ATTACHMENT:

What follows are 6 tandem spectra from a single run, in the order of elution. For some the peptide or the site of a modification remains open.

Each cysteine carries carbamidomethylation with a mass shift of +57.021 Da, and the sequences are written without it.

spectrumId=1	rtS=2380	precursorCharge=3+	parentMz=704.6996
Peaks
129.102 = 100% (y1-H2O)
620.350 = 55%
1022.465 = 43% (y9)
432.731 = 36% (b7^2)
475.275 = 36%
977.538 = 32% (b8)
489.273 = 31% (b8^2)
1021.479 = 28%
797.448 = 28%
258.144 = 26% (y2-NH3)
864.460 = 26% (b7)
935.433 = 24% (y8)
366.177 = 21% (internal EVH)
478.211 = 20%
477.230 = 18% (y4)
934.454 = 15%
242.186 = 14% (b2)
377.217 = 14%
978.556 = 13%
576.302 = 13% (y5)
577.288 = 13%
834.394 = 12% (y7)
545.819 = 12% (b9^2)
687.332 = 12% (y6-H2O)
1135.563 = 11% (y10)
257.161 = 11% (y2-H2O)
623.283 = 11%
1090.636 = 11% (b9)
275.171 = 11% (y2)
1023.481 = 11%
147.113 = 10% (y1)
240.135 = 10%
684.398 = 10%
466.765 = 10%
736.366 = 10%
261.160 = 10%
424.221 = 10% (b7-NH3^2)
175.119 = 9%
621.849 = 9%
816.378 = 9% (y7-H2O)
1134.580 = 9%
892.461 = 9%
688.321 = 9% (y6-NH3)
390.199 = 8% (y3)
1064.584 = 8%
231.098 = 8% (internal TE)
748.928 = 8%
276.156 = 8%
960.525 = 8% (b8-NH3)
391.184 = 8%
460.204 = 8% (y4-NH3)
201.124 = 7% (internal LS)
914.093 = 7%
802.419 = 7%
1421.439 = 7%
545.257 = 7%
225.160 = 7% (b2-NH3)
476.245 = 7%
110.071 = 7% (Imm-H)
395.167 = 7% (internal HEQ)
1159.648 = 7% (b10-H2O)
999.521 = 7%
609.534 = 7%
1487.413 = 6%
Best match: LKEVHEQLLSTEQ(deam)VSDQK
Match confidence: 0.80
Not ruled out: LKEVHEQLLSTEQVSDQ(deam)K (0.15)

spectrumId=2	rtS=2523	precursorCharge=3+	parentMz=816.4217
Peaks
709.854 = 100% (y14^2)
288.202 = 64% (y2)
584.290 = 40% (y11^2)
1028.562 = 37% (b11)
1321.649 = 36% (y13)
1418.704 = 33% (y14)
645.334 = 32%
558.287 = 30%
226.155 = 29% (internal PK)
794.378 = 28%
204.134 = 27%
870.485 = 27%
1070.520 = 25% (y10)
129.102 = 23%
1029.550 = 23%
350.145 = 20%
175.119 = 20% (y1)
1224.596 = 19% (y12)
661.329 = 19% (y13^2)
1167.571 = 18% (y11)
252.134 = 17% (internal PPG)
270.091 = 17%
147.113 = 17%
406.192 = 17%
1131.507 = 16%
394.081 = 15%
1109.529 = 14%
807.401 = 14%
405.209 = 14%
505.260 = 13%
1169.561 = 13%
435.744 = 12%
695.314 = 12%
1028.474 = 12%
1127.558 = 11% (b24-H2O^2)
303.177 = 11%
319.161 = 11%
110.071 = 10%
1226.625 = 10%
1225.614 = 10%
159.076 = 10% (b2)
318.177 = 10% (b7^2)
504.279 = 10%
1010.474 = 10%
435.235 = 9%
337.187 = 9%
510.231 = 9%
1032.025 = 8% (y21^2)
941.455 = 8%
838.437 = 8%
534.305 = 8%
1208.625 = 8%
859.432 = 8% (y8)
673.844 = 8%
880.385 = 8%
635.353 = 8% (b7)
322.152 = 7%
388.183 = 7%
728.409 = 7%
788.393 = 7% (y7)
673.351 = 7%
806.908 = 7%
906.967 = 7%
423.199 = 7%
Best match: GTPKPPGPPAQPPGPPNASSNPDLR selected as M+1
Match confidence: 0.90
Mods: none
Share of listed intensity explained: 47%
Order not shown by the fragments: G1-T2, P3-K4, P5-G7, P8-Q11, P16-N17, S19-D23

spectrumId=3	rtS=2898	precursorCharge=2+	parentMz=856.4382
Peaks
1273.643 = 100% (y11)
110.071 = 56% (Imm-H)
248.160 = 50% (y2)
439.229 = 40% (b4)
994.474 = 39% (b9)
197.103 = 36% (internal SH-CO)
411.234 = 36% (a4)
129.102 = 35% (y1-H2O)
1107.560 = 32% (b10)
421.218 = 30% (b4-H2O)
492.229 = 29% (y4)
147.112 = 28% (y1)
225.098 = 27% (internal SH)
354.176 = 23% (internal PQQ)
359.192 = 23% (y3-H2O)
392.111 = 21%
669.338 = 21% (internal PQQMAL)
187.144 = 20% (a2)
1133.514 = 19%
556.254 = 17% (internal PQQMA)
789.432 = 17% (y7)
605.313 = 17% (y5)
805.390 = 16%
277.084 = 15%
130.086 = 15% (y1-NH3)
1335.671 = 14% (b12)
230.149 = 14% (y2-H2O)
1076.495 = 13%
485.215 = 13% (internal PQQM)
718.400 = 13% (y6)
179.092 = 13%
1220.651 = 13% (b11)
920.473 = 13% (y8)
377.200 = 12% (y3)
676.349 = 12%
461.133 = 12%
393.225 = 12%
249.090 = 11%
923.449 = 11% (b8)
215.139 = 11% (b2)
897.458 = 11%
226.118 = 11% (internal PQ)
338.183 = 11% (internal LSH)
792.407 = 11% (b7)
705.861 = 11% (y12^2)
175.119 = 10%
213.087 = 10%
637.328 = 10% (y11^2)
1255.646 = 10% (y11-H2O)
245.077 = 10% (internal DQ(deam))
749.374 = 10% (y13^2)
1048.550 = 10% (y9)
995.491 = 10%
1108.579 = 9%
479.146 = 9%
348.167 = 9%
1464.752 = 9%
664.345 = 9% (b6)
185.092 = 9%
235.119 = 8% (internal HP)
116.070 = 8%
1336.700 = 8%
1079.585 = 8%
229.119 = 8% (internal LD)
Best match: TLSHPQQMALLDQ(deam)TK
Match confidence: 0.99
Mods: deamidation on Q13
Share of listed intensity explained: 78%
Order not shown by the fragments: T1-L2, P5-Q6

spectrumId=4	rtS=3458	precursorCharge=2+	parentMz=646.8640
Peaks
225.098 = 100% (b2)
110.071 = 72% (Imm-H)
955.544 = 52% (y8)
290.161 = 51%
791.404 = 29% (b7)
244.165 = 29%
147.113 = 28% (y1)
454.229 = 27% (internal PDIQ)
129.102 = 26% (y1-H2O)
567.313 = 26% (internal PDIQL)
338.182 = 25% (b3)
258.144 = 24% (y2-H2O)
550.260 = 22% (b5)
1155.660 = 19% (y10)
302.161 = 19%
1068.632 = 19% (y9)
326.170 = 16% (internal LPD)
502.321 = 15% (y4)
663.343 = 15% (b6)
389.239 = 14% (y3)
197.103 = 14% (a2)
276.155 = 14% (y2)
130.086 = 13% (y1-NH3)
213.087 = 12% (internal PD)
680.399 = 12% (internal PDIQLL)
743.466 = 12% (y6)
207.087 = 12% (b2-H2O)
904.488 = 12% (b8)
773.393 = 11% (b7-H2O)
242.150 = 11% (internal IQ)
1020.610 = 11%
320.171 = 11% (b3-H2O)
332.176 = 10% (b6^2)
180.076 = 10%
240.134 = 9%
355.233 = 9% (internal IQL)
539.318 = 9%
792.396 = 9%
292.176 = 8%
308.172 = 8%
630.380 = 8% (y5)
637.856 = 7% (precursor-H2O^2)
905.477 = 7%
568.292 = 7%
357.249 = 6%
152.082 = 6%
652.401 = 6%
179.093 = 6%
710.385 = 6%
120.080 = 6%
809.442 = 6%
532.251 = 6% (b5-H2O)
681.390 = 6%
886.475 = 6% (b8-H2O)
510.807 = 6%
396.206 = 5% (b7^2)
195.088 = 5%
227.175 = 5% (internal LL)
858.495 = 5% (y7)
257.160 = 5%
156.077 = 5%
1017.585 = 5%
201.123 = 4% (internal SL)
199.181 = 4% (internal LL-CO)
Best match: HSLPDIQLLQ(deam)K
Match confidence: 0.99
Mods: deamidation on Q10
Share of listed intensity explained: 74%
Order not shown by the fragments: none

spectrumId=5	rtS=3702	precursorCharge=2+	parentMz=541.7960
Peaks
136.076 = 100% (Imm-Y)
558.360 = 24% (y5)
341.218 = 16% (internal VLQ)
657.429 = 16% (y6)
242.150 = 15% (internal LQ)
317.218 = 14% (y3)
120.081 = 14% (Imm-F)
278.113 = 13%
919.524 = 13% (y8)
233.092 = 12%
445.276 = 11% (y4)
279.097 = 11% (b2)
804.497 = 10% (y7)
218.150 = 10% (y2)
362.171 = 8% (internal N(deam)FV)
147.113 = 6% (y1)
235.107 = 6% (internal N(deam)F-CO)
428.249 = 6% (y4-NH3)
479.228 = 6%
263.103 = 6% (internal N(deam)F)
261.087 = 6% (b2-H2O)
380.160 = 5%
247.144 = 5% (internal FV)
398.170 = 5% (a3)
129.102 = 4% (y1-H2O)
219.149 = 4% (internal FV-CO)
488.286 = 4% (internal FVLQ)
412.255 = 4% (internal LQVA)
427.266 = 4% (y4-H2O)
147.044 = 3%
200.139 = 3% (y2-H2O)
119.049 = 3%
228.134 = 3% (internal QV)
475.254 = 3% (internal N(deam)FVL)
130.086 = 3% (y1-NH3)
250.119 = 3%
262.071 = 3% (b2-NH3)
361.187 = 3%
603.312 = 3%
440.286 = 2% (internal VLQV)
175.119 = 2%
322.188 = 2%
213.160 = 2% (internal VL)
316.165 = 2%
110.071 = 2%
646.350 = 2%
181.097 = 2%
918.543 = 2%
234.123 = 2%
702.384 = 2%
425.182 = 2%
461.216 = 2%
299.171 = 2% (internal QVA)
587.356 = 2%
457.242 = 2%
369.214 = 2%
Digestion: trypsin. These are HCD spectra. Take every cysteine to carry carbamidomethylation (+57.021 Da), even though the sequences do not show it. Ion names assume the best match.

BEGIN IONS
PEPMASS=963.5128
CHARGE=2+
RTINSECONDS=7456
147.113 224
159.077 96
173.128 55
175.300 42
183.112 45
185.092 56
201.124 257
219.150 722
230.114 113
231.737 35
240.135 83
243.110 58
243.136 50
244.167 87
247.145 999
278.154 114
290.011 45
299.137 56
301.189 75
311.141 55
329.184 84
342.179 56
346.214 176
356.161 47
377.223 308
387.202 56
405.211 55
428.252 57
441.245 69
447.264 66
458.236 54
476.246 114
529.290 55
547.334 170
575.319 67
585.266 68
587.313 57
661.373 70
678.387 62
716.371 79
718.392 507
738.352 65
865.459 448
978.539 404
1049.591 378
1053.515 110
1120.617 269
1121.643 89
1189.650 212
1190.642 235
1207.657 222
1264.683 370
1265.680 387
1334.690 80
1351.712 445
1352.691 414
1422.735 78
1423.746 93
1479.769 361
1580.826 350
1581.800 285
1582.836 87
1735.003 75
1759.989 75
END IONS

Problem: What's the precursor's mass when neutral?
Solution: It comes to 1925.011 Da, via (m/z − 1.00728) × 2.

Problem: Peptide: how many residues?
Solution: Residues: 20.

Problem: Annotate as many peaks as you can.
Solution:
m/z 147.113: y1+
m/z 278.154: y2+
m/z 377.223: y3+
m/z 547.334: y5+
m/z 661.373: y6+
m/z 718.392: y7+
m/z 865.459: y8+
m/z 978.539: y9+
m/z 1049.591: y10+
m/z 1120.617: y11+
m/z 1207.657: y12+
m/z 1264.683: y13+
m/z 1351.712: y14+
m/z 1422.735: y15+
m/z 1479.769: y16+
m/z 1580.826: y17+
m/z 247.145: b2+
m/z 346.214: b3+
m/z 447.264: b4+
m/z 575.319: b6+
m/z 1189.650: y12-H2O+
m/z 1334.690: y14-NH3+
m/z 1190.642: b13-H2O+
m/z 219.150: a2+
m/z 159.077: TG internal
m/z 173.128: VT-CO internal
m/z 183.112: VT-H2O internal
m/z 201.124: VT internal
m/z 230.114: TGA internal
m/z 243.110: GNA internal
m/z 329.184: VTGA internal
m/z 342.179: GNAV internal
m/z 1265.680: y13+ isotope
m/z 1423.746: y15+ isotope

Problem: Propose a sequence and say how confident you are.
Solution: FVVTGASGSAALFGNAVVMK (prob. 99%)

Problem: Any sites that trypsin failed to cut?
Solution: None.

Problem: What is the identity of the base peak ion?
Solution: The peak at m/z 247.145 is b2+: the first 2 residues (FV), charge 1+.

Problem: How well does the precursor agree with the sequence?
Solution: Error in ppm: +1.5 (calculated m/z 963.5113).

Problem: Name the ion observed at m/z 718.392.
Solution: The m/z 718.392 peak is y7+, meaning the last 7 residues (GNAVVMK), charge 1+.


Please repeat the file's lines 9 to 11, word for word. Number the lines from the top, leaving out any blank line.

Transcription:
475.275 = 36%
977.538 = 32% (b8)
489.273 = 31% (b8^2)